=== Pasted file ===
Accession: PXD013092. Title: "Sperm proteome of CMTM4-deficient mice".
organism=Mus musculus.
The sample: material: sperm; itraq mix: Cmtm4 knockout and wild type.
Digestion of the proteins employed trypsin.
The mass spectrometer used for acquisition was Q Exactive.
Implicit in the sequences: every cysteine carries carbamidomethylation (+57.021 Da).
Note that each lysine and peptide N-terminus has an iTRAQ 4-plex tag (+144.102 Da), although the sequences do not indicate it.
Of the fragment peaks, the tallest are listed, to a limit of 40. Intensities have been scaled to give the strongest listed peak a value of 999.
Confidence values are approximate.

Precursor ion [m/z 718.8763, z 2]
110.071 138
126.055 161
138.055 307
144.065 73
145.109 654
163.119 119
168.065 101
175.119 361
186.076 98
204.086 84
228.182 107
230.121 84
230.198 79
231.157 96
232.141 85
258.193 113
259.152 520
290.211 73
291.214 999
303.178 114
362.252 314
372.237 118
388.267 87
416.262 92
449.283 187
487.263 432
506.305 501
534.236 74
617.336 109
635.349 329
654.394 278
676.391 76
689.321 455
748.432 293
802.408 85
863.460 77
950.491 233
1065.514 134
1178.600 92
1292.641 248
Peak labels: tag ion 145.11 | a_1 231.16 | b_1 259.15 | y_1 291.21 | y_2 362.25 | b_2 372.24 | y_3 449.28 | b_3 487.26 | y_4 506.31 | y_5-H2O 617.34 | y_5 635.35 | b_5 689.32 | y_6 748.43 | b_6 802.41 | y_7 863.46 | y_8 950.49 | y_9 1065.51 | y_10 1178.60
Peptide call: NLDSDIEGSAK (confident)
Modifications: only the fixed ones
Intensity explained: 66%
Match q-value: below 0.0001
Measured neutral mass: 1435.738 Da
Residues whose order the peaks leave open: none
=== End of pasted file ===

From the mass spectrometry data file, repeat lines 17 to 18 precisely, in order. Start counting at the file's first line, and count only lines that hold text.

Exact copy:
168.065 101
175.119 361